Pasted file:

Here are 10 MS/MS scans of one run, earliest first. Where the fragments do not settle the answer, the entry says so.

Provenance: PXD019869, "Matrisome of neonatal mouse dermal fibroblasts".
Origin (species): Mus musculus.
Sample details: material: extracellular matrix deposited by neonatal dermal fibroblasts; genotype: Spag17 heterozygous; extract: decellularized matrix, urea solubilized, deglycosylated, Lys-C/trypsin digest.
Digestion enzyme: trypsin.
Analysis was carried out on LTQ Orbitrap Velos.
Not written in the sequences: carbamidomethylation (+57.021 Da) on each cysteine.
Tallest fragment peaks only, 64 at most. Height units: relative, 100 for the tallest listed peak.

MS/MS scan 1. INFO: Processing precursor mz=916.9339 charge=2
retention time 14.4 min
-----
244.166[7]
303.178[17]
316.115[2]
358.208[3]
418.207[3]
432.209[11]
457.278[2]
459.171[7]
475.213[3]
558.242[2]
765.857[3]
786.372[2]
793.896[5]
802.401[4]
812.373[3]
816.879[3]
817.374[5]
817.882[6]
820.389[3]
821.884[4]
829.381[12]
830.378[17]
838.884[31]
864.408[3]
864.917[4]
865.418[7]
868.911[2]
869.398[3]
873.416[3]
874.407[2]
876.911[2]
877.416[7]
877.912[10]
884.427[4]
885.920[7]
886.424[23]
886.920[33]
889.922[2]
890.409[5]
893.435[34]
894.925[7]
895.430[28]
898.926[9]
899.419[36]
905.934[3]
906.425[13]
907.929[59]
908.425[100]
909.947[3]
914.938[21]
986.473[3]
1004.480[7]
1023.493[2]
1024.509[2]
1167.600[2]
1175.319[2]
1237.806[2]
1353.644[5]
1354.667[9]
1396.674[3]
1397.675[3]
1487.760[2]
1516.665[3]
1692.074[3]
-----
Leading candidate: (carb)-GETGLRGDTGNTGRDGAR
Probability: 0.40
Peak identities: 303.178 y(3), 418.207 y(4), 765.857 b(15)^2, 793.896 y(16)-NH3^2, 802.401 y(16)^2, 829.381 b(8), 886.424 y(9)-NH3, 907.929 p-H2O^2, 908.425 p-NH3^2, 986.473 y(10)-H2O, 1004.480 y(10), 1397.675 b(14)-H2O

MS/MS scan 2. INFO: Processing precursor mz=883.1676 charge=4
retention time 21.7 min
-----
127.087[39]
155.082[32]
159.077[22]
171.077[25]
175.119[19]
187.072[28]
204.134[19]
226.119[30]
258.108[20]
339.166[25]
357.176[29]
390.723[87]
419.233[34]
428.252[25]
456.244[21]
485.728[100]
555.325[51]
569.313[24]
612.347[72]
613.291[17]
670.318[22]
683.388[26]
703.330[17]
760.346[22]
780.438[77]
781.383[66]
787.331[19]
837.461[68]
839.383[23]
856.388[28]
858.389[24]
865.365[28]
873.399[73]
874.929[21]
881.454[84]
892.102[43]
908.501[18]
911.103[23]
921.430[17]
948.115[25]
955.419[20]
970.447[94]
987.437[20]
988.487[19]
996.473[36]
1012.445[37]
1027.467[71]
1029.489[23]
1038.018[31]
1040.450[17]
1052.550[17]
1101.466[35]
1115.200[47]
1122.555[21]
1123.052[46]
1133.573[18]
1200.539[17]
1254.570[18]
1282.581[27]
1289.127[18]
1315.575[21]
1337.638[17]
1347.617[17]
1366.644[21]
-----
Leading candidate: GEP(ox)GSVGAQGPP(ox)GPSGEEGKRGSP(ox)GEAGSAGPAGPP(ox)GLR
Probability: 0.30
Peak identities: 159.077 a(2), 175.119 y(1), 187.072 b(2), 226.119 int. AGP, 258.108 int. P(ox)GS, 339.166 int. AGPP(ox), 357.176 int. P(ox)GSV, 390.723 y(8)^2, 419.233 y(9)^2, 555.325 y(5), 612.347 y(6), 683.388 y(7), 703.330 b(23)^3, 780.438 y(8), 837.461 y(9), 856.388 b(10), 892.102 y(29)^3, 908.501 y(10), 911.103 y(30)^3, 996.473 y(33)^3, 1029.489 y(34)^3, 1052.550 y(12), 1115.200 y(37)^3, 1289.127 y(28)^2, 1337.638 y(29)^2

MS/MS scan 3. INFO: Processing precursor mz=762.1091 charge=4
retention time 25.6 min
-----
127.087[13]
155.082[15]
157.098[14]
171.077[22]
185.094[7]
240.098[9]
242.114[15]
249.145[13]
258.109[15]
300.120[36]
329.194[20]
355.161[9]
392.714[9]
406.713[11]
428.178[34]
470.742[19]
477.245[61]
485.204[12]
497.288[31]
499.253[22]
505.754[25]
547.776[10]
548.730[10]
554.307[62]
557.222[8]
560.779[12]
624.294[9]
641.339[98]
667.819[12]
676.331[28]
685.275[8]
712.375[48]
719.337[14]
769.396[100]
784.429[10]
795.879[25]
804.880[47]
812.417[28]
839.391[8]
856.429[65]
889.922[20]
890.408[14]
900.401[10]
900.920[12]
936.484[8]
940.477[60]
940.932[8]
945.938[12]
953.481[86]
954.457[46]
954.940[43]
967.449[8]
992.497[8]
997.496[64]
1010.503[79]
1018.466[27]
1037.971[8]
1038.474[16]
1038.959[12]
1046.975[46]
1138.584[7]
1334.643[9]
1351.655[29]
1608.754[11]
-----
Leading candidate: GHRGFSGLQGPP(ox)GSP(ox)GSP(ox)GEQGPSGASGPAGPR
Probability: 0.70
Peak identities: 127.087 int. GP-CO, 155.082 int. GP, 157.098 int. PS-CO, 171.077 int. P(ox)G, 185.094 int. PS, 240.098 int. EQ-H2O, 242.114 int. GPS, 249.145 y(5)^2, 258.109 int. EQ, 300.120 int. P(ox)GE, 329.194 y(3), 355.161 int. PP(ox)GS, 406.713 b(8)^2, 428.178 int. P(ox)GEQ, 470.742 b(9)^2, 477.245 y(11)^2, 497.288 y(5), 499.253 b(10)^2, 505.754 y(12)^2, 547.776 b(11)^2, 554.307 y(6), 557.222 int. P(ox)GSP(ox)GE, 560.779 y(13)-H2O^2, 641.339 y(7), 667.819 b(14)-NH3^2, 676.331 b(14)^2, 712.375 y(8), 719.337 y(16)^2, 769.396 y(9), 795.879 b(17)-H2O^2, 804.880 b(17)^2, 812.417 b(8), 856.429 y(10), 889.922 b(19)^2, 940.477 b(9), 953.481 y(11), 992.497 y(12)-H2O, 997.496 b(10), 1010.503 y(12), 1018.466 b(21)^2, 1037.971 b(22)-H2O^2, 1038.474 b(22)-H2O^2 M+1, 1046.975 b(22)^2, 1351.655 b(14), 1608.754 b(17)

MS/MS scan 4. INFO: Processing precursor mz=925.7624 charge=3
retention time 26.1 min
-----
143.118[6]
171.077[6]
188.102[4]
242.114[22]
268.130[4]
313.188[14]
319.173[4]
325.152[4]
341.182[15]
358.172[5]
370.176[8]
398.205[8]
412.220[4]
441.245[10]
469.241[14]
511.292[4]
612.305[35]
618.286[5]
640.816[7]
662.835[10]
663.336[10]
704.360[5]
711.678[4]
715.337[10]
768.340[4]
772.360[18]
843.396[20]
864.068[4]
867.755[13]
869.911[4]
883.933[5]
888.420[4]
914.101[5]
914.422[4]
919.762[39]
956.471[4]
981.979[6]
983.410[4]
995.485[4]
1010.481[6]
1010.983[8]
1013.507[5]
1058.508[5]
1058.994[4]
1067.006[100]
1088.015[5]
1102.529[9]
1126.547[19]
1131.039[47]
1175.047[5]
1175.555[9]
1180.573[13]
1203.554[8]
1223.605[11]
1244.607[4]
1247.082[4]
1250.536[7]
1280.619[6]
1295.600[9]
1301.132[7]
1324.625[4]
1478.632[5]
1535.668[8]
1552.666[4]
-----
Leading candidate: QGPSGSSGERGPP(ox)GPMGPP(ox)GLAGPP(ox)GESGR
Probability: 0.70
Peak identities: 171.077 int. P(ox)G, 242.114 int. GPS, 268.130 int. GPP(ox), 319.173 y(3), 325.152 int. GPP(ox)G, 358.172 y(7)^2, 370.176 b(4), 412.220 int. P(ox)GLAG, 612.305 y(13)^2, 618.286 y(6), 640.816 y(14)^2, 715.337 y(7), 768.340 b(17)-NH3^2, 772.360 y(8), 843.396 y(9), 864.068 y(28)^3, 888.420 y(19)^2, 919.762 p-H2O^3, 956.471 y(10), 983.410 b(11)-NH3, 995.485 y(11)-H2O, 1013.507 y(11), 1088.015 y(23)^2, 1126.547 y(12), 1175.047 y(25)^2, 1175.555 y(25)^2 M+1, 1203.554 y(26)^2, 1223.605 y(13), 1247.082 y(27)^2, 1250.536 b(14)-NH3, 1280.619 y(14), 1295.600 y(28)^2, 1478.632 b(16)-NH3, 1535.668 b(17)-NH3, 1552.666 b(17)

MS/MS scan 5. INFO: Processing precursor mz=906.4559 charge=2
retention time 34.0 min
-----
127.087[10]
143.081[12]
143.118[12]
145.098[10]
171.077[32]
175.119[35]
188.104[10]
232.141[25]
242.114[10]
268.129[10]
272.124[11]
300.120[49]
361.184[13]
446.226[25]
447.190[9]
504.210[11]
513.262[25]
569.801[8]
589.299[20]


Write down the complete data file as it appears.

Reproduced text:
Here are 10 MS/MS scans of one run, earliest first. Where the fragments do not settle the answer, the entry says so.

Provenance: PXD019869, "Matrisome of neonatal mouse dermal fibroblasts".
Origin (species): Mus musculus.
Sample details: material: extracellular matrix deposited by neonatal dermal fibroblasts; genotype: Spag17 heterozygous; extract: decellularized matrix, urea solubilized, deglycosylated, Lys-C/trypsin digest.
Digestion enzyme: trypsin.
Analysis was carried out on LTQ Orbitrap Velos.
Not written in the sequences: carbamidomethylation (+57.021 Da) on each cysteine.
Tallest fragment peaks only, 64 at most. Height units: relative, 100 for the tallest listed peak.

MS/MS scan 1. INFO: Processing precursor mz=916.9339 charge=2
retention time 14.4 min
-----
244.166[7]
303.178[17]
316.115[2]
358.208[3]
418.207[3]
432.209[11]
457.278[2]
459.171[7]
475.213[3]
558.242[2]
765.857[3]
786.372[2]
793.896[5]
802.401[4]
812.373[3]
816.879[3]
817.374[5]
817.882[6]
820.389[3]
821.884[4]
829.381[12]
830.378[17]
838.884[31]
864.408[3]
864.917[4]
865.418[7]
868.911[2]
869.398[3]
873.416[3]
874.407[2]
876.911[2]
877.416[7]
877.912[10]
884.427[4]
885.920[7]
886.424[23]
886.920[33]
889.922[2]
890.409[5]
893.435[34]
894.925[7]
895.430[28]
898.926[9]
899.419[36]
905.934[3]
906.425[13]
907.929[59]
908.425[100]
909.947[3]
914.938[21]
986.473[3]
1004.480[7]
1023.493[2]
1024.509[2]
1167.600[2]
1175.319[2]
1237.806[2]
1353.644[5]
1354.667[9]
1396.674[3]
1397.675[3]
1487.760[2]
1516.665[3]
1692.074[3]
-----
Leading candidate: (carb)-GETGLRGDTGNTGRDGAR
Probability: 0.40
Peak identities: 303.178 y(3), 418.207 y(4), 765.857 b(15)^2, 793.896 y(16)-NH3^2, 802.401 y(16)^2, 829.381 b(8), 886.424 y(9)-NH3, 907.929 p-H2O^2, 908.425 p-NH3^2, 986.473 y(10)-H2O, 1004.480 y(10), 1397.675 b(14)-H2O

MS/MS scan 2. INFO: Processing precursor mz=883.1676 charge=4
retention time 21.7 min
-----
127.087[39]
155.082[32]
159.077[22]
171.077[25]
175.119[19]
187.072[28]
204.134[19]
226.119[30]
258.108[20]
339.166[25]
357.176[29]
390.723[87]
419.233[34]
428.252[25]
456.244[21]
485.728[100]
555.325[51]
569.313[24]
612.347[72]
613.291[17]
670.318[22]
683.388[26]
703.330[17]
760.346[22]
780.438[77]
781.383[66]
787.331[19]
837.461[68]
839.383[23]
856.388[28]
858.389[24]
865.365[28]
873.399[73]
874.929[21]
881.454[84]
892.102[43]
908.501[18]
911.103[23]
921.430[17]
948.115[25]
955.419[20]
970.447[94]
987.437[20]
988.487[19]
996.473[36]
1012.445[37]
1027.467[71]
1029.489[23]
1038.018[31]
1040.450[17]
1052.550[17]
1101.466[35]
1115.200[47]
1122.555[21]
1123.052[46]
1133.573[18]
1200.539[17]
1254.570[18]
1282.581[27]
1289.127[18]
1315.575[21]
1337.638[17]
1347.617[17]
1366.644[21]
-----
Leading candidate: GEP(ox)GSVGAQGPP(ox)GPSGEEGKRGSP(ox)GEAGSAGPAGPP(ox)GLR
Probability: 0.30
Peak identities: 159.077 a(2), 175.119 y(1), 187.072 b(2), 226.119 int. AGP, 258.108 int. P(ox)GS, 339.166 int. AGPP(ox), 357.176 int. P(ox)GSV, 390.723 y(8)^2, 419.233 y(9)^2, 555.325 y(5), 612.347 y(6), 683.388 y(7), 703.330 b(23)^3, 780.438 y(8), 837.461 y(9), 856.388 b(10), 892.102 y(29)^3, 908.501 y(10), 911.103 y(30)^3, 996.473 y(33)^3, 1029.489 y(34)^3, 1052.550 y(12), 1115.200 y(37)^3, 1289.127 y(28)^2, 1337.638 y(29)^2

MS/MS scan 3. INFO: Processing precursor mz=762.1091 charge=4
retention time 25.6 min
-----
127.087[13]
155.082[15]
157.098[14]
171.077[22]
185.094[7]
240.098[9]
242.114[15]
249.145[13]
258.109[15]
300.120[36]
329.194[20]
355.161[9]
392.714[9]
406.713[11]
428.178[34]
470.742[19]
477.245[61]
485.204[12]
497.288[31]
499.253[22]
505.754[25]
547.776[10]
548.730[10]
554.307[62]
557.222[8]
560.779[12]
624.294[9]
641.339[98]
667.819[12]
676.331[28]
685.275[8]
712.375[48]
719.337[14]
769.396[100]
784.429[10]
795.879[25]
804.880[47]
812.417[28]
839.391[8]
856.429[65]
889.922[20]
890.408[14]
900.401[10]
900.920[12]
936.484[8]
940.477[60]
940.932[8]
945.938[12]
953.481[86]
954.457[46]
954.940[43]
967.449[8]
992.497[8]
997.496[64]
1010.503[79]
1018.466[27]
1037.971[8]
1038.474[16]
1038.959[12]
1046.975[46]
1138.584[7]
1334.643[9]
1351.655[29]
1608.754[11]
-----
Leading candidate: GHRGFSGLQGPP(ox)GSP(ox)GSP(ox)GEQGPSGASGPAGPR
Probability: 0.70
Peak identities: 127.087 int. GP-CO, 155.082 int. GP, 157.098 int. PS-CO, 171.077 int. P(ox)G, 185.094 int. PS, 240.098 int. EQ-H2O, 242.114 int. GPS, 249.145 y(5)^2, 258.109 int. EQ, 300.120 int. P(ox)GE, 329.194 y(3), 355.161 int. PP(ox)GS, 406.713 b(8)^2, 428.178 int. P(ox)GEQ, 470.742 b(9)^2, 477.245 y(11)^2, 497.288 y(5), 499.253 b(10)^2, 505.754 y(12)^2, 547.776 b(11)^2, 554.307 y(6), 557.222 int. P(ox)GSP(ox)GE, 560.779 y(13)-H2O^2, 641.339 y(7), 667.819 b(14)-NH3^2, 676.331 b(14)^2, 712.375 y(8), 719.337 y(16)^2, 769.396 y(9), 795.879 b(17)-H2O^2, 804.880 b(17)^2, 812.417 b(8), 856.429 y(10), 889.922 b(19)^2, 940.477 b(9), 953.481 y(11), 992.497 y(12)-H2O, 997.496 b(10), 1010.503 y(12), 1018.466 b(21)^2, 1037.971 b(22)-H2O^2, 1038.474 b(22)-H2O^2 M+1, 1046.975 b(22)^2, 1351.655 b(14), 1608.754 b(17)

MS/MS scan 4. INFO: Processing precursor mz=925.7624 charge=3
retention time 26.1 min
-----
143.118[6]
171.077[6]
188.102[4]
242.114[22]
268.130[4]
313.188[14]
319.173[4]
325.152[4]
341.182[15]
358.172[5]
370.176[8]
398.205[8]
412.220[4]
441.245[10]
469.241[14]
511.292[4]
612.305[35]
618.286[5]
640.816[7]
662.835[10]
663.336[10]
704.360[5]
711.678[4]
715.337[10]
768.340[4]
772.360[18]
843.396[20]
864.068[4]
867.755[13]
869.911[4]
883.933[5]
888.420[4]
914.101[5]
914.422[4]
919.762[39]
956.471[4]
981.979[6]
983.410[4]
995.485[4]
1010.481[6]
1010.983[8]
1013.507[5]
1058.508[5]
1058.994[4]
1067.006[100]
1088.015[5]
1102.529[9]
1126.547[19]
1131.039[47]
1175.047[5]
1175.555[9]
1180.573[13]
1203.554[8]
1223.605[11]
1244.607[4]
1247.082[4]
1250.536[7]
1280.619[6]
1295.600[9]
1301.132[7]
1324.625[4]
1478.632[5]
1535.668[8]
1552.666[4]
-----
Leading candidate: QGPSGSSGERGPP(ox)GPMGPP(ox)GLAGPP(ox)GESGR
Probability: 0.70
Peak identities: 171.077 int. P(ox)G, 242.114 int. GPS, 268.130 int. GPP(ox), 319.173 y(3), 325.152 int. GPP(ox)G, 358.172 y(7)^2, 370.176 b(4), 412.220 int. P(ox)GLAG, 612.305 y(13)^2, 618.286 y(6), 640.816 y(14)^2, 715.337 y(7), 768.340 b(17)-NH3^2, 772.360 y(8), 843.396 y(9), 864.068 y(28)^3, 888.420 y(19)^2, 919.762 p-H2O^3, 956.471 y(10), 983.410 b(11)-NH3, 995.485 y(11)-H2O, 1013.507 y(11), 1088.015 y(23)^2, 1126.547 y(12), 1175.047 y(25)^2, 1175.555 y(25)^2 M+1, 1203.554 y(26)^2, 1223.605 y(13), 1247.082 y(27)^2, 1250.536 b(14)-NH3, 1280.619 y(14), 1295.600 y(28)^2, 1478.632 b(16)-NH3, 1535.668 b(17)-NH3, 1552.666 b(17)

MS/MS scan 5. INFO: Processing precursor mz=906.4559 charge=2
retention time 34.0 min
-----
127.087[10]
143.081[12]
143.118[12]
145.098[10]
171.077[32]
175.119[35]
188.104[10]
232.141[25]
242.114[10]
268.129[10]
272.124[11]
300.120[49]
361.184[13]
446.226[25]
447.190[9]
504.210[11]
513.262[25]
569.801[8]
589.299[20]